19 killed in South Africa bar shootings

19 killed in South Africa bar shootings
The killings come two weeks to the day, after the mysterious deaths of 21 people in unclear circumstances at a tavern in the southern city of East London.
4 min read
10 July, 2022
A woman reacts as security forces and forensic service inspect the scene of a mass shooting in Soweto, South Africa [Ihsaan Haffejee/Anadolu Agency via Getty Images]

Nineteen people are dead after armed assailants randomly shot at patrons in two bars in South Africa in separate incidents denounced by the president as "unacceptable and worrying".

In Soweto, 15 people -- among them two women -- were killed as they enjoyed a night out, police said, when assailants pulled up in a minibus taxi and began randomly firing high-calibre guns at drinkers.

In the eastern city of Pietermaritzburg in KwaZulu-Natal province four people were killed and eight wounded in a bar when two men fired indiscriminately at customers.

Shootings are common in South Africa, a country with one of the world's highest murder rates, fuelled by gang violence and alcohol.

But the similar modus operandi in the weekend killings has left investigators puzzled.

"As a nation, we cannot allow violent criminals to terrorise us in this way, regardless of where such incidents may occur," President Cyril Ramaphosa said in a statement.

The violent deaths are "unacceptable and worrying" he added, offering condolences for the lives lost under "similar circumstances" in Soweto and Pietermaritzburg.

Fourteen people were killed during a shootout in a bar in Soweto police said on July 10, 2022. [Ihsaan Haffejee/Anadolu Agency via Getty Images]

Shot randomly

In Soweto, Johannesburg's largest township to the southwest of South Africa's economic capital, police were called to the scene shortly after midnight.

They found "12 people were dead with gunshot wounds," a local senior police officer Nonhlanhla Kubheka told AFP.

Eleven people were taken to hospital, and three later succumbed to their wounds.

The dead were aged between 19 and 35, provincial police chief Elias Mawela told AFP.

"According to witnesses, they shot randomly," said Mawela.

He said AK47 bullet cartridges and 9 mm bullet cartridges were found on the scene, suggesting multiple shooters were involved.

No arrests have been made yet and there were no details regarding the assailants.

The shooters were "unprovoked", said provincial community safety minister Faith Mazibuko told AFP.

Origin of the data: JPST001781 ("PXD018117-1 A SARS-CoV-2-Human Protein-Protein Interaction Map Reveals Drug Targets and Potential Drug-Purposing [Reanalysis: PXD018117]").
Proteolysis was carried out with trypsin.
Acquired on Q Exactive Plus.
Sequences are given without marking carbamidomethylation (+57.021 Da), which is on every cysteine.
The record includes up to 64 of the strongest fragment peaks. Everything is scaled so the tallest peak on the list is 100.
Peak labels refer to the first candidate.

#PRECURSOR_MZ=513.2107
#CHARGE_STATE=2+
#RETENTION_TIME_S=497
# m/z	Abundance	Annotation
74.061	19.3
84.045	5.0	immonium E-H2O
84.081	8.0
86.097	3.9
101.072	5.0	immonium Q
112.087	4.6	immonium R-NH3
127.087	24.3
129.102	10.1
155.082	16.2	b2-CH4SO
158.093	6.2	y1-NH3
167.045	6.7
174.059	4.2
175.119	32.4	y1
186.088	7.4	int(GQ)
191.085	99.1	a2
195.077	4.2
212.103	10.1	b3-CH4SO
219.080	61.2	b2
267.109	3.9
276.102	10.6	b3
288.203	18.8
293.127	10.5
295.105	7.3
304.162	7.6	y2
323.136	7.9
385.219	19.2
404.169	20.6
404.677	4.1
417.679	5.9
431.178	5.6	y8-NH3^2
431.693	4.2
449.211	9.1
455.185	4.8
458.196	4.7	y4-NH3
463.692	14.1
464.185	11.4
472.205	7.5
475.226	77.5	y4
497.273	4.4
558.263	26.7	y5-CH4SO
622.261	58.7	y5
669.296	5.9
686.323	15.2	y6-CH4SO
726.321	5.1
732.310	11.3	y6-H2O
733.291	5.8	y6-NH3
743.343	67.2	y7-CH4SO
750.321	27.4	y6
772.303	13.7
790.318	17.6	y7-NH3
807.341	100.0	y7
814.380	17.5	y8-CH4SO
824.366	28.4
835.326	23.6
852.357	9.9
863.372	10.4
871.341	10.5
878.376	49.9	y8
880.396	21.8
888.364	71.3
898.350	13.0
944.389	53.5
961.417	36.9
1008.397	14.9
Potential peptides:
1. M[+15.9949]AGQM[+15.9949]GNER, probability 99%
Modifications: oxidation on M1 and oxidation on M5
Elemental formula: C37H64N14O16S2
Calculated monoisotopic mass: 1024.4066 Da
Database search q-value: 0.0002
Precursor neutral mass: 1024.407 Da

"Patrons were just enjoying themselves... and others (were) playing snooker," she said.

Hundreds of people massed behind police cordons as police investigated, AFP journalists reported.

Only a small poster showing beer prices at the bar could be seen outside the establishment located between houses.

Police led away crying relatives of those caught up in the drama who tried to approach the crime scene.

The colourful Soweto Towers, a favourite bungee jumping spot for tourists, stood out in the background.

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Blood stains 

In Pietermaritzburg, four people aged between 30 and 45 were killed and eight wounded on Saturday night, police spokeswoman Nqobile Gwala said.

Two men drove up, entered the bar and "fired random shots at the patrons", before fleeing, Gwala said. Two died at the scene and the other two in hospital.

The attack occurred at a tavern in a semi-rural area 20 kilometres (12 miles) from Pietermaritzburg, close to a car wash and a liquor store, according to an AFP reporter on the scene.

Local mayor Mzimkhulu Thebola said the assault was over very quickly.

"Every week we get news of people that have just been shot at randomly," said Thebola, wearing a bright yellow winter jacket, the colours of the ruling African National Congress.

An AFP correspondent saw blood stains on the ground in front of the bar.

The killings come two weeks to the day after the mysterious deaths of 21 people, mostly teens, in still unclear circumstances at a township tavern last month in the southern city of East London.

The latest shootings also come a year after an outbreak of the worst violence the country has seen since the end of the apartheid era three decades ago brought democracy.

Last July saw large scale rioting and looting, ransacking of shops, a wave of arson attacks and attacks on infrastructure and industrial warehouses leading to more than 350 deaths and several thousand arrests with the country already in the throes of a major Covid-19 wave.

Most of the unrest occurred in Johannesburg and KwaZulu-Natal as people protested the sentencing and incarceration of former President Jacob Zuma.

Zuma was sentenced after refusing to testify on corruption charges during his 2009 to 2018 tenure.